Actor and impressionist Steve Nallon will star in Dead Sheep, Jonathan Maitland’s debut play about the speech that brought down Margaret Thatcher, as part of the Park Theatre’s 2015 spring season.
The production is joined by two world premieres – Avaes Mohammad’s double bill Hurling Rubble and Michael Kingsbury’s comedy Contact.Com – and the European premiere of Kill Me Know. All three productions will play in the Finsbury Park venue’s largest auditorium, Park200.
Contact.Com is the first of the trio to take to the stage, playing from 13 January to 14 February. A new comedy exploring the pitfalls of Internet dating and the sexual and economic needs of two different couples, Ian Brown’s production follows Mathew and Naomi as they meet Ryan and Kelly for one night of unlimited pleasure.
Brad Fraser’s Kill Me Now will follow from 19 February to 29 March. Directed by Braham Murray, the play tells the tale of once-successful writer Jake Sturdy who cares for his disabled and hormonal teenage son. He is also having an affair with his former student, Robyn. But when Jake is struck by an unexpected disaster, he is forced to confront some difficult questions about who’s really looking after who.
From 1 April to 9 May, Ian Talbot will direct Nallon in Dead Sheep. The production tells the true story of how Thatcher was brought down by her one time friend and political soul mate Geoffrey Howe, and charts Howe’s determination to destroy Thatcher in his dramatic resignation speech. Tallon, who is well-known for his portrayal of Thatcher on ITV’s Spitting Image, will take on the role of the late British Prime Minister in the show, which coincides with the 25th anniversary of the historic events.
Completing the Park200 season is Mohammad’s double bill Hurling Rubble At The Moon and Hurling Rubble At The Sun, which runs from 13 May to 6 June. Together the plays explore the untold story behind contemporary British extremism. Directed by the Park’s Artistic Director Jez Bond, the first of the two pieces tells of an unsaid border dividing white working-class Britain from an increasingly confident home-grown Muslim community.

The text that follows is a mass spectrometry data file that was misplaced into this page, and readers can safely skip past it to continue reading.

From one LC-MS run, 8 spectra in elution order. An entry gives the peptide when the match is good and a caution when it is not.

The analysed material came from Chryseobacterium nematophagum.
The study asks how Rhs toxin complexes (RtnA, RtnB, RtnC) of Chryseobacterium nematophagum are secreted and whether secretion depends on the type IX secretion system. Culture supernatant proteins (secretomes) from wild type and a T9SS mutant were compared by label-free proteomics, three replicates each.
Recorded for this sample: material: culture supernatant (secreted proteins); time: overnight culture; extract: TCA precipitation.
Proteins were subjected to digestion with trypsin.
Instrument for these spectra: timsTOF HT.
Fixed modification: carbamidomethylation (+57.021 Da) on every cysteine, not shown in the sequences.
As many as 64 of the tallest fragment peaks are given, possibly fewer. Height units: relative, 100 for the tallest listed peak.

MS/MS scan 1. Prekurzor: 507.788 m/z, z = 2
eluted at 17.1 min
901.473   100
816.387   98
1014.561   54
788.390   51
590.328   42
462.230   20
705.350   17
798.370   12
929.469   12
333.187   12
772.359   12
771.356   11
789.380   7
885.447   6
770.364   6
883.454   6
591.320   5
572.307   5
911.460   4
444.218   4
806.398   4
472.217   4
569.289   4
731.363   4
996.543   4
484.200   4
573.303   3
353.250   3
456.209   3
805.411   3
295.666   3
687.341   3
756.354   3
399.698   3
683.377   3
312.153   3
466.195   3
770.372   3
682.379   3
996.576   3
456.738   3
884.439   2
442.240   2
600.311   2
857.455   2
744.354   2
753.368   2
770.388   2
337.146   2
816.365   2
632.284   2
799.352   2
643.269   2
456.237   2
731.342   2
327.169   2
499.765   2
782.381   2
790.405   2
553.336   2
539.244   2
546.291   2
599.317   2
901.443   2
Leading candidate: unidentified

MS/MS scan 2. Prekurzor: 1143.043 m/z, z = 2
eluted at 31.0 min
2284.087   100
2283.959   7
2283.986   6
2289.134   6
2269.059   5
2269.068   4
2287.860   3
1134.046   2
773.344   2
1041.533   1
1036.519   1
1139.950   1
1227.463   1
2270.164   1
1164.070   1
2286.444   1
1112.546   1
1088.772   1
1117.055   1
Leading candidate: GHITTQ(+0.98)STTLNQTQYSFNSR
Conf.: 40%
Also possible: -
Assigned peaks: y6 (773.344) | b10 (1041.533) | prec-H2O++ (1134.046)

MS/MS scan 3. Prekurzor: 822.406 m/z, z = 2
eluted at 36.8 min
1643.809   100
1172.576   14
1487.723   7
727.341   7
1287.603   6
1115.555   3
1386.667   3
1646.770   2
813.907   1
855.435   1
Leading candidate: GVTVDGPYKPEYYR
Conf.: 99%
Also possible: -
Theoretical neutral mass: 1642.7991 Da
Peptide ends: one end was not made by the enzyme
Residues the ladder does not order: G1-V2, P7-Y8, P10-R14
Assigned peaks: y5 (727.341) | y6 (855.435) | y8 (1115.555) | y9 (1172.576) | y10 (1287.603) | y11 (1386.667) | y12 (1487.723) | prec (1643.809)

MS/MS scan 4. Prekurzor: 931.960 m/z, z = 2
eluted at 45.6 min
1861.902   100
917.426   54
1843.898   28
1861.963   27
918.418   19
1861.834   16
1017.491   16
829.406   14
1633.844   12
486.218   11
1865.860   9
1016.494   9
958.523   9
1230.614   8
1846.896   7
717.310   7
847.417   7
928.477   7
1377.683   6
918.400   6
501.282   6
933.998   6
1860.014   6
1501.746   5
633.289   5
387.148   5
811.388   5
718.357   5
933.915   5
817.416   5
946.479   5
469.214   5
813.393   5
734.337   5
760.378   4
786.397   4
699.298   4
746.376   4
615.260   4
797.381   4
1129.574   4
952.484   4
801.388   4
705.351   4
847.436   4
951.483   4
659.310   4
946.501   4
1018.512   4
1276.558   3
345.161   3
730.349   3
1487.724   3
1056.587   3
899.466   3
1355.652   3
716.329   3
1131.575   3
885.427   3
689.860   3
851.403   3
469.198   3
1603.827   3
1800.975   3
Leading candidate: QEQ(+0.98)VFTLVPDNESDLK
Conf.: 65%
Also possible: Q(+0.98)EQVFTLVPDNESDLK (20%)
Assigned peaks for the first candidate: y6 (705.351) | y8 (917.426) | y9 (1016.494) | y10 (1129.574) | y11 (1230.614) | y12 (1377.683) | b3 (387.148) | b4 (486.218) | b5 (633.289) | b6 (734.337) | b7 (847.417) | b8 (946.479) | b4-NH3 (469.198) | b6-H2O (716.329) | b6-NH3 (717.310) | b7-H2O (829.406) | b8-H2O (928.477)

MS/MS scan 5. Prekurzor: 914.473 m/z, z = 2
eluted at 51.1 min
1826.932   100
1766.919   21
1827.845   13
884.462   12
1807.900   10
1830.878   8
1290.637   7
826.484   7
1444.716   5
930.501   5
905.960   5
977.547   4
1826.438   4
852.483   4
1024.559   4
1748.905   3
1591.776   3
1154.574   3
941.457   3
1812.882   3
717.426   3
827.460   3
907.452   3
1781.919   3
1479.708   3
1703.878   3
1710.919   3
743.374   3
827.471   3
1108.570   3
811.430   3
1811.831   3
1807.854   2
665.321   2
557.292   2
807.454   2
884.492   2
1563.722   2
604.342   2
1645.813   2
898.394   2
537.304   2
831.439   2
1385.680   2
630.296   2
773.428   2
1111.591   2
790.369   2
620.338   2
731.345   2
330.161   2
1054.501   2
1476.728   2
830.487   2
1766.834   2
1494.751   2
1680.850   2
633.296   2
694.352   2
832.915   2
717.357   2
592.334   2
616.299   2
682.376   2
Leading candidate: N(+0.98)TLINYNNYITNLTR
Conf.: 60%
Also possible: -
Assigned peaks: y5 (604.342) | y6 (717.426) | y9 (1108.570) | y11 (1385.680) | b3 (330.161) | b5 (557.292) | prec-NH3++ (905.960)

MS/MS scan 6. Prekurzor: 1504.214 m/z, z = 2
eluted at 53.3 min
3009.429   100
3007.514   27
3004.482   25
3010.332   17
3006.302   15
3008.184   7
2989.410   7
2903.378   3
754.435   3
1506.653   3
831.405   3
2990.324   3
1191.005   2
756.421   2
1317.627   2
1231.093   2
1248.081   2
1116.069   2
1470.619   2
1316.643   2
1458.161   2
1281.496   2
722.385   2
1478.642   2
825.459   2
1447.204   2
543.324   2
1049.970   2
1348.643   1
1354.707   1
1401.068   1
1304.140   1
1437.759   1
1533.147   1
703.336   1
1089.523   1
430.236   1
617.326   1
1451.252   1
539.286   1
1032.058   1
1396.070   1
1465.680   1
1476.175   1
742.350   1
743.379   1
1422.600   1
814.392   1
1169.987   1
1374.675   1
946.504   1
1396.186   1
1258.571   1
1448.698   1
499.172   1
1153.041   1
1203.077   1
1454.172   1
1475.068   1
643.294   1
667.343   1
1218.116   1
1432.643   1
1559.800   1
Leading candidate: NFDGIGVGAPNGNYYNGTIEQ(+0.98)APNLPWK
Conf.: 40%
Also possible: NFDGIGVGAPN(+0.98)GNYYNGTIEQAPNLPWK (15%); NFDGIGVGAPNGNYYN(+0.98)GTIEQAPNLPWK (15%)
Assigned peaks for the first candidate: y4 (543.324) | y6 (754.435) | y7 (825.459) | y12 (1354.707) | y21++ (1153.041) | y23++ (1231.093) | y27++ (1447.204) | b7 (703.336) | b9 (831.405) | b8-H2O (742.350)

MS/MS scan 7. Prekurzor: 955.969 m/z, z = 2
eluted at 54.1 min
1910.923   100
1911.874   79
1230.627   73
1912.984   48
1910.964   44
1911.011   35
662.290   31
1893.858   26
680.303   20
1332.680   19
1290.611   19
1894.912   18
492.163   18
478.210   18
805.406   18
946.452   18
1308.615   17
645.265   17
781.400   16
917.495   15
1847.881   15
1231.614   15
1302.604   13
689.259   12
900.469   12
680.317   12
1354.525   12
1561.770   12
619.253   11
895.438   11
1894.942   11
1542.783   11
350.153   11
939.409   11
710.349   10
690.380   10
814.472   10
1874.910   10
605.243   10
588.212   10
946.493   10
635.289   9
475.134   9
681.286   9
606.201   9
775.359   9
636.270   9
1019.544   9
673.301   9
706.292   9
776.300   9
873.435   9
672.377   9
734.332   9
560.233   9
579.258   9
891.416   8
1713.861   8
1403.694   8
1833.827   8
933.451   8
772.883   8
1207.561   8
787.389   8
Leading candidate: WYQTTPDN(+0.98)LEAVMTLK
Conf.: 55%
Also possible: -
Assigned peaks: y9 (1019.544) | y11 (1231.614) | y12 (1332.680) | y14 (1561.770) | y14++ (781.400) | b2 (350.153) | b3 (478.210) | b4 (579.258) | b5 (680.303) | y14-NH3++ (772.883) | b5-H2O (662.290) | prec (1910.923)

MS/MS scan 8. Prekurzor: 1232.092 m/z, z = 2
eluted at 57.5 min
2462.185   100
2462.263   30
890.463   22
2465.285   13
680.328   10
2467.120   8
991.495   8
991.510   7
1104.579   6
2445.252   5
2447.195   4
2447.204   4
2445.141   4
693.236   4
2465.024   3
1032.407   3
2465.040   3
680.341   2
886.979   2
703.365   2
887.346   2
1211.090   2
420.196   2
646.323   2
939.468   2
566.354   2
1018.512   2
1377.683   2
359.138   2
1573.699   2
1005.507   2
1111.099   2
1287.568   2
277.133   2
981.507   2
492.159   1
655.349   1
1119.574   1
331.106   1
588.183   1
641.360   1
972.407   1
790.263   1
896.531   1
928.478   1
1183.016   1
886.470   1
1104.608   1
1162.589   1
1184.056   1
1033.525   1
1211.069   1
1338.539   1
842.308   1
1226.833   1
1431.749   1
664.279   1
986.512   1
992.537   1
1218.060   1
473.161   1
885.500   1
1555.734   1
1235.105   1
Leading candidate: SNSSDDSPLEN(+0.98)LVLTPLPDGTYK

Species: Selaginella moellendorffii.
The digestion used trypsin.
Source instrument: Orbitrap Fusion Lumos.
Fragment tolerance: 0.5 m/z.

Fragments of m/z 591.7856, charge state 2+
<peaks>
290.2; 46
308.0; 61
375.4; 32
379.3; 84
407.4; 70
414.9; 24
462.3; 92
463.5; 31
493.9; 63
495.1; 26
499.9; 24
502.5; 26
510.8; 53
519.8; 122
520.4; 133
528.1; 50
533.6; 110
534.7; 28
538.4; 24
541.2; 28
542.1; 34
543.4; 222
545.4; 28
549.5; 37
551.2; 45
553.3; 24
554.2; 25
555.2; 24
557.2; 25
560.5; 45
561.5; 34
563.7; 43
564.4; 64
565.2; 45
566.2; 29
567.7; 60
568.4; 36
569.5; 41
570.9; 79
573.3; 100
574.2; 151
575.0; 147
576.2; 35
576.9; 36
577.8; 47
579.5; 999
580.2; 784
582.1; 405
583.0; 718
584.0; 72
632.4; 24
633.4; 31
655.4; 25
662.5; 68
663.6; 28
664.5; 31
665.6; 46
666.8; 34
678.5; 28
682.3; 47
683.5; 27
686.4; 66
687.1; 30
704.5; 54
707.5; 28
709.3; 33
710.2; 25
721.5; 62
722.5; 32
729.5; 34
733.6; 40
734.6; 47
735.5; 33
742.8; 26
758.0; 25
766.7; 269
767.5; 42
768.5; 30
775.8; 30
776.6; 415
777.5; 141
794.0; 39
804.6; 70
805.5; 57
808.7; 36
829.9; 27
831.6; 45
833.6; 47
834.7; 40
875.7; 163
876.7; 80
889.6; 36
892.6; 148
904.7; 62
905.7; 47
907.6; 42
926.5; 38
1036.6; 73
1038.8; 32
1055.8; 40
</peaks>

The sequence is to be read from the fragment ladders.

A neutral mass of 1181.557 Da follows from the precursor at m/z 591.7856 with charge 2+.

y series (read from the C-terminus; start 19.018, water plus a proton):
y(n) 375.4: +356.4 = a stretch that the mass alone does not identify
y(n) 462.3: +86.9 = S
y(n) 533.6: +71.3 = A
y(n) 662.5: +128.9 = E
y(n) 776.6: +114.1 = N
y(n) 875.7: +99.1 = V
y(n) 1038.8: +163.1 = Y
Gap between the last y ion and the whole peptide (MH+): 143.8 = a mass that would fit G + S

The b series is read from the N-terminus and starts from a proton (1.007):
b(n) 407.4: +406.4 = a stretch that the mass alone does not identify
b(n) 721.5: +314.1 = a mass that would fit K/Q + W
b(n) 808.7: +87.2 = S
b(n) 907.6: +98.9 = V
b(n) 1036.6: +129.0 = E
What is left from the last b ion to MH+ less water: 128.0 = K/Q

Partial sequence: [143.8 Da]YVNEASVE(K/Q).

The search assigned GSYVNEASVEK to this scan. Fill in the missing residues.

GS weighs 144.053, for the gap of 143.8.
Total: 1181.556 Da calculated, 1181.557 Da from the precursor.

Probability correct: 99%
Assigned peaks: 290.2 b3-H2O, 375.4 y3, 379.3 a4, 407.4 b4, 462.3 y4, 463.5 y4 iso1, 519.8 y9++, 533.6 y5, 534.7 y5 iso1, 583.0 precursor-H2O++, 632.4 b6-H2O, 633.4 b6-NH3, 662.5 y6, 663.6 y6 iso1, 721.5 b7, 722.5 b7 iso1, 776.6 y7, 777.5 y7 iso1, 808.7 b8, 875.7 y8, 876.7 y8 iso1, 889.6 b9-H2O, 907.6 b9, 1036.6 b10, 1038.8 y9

Hurling Rubble At The Sun, which is directed by Rod Dixon, charts the story of Chief and his mates, who live in a small northern British Asian community, as all they ever knew crumbles into rubble along with the twin towers in 9/11. As new ways of being manifest over the following decade, love and friendship cling like weeds over the face of new radicalism.
In the Park Theatre’s smaller auditorium, Park90, season highlights include a rare revival of Bryony Lavery’s Tony Award nominated drama Frozen. Playing from 18 March to 11 April, the play tells the story of a mother who desperately tries to cling to hope 20 years after her 10-year-old daughter goes missing.
Frozen is joined by the UK premiere of John Cariani’s Almost, Maine (16 December to 17 January), about a mythical town whose residents fall in and out of love in the strangest ways at exactly the same time, and Alex McSweeney’s self-directed production of Out Of The Cage (20 January to 14 February), which is inspired by the munition women of London’s Silvertown during the First World War.
Also in the season are Torben Betts’ funny, touching and ultimately devastating play Muswell Hill (17 February to 14 March), The Glass Protégé (14 April to 9 May), Dylan Costello’s powerful drama about the money, image and power obsessed ‘Hollywood machine’, and Guillem Clua’s award-winning political thriller Skin In Flames (13 May to 6 June).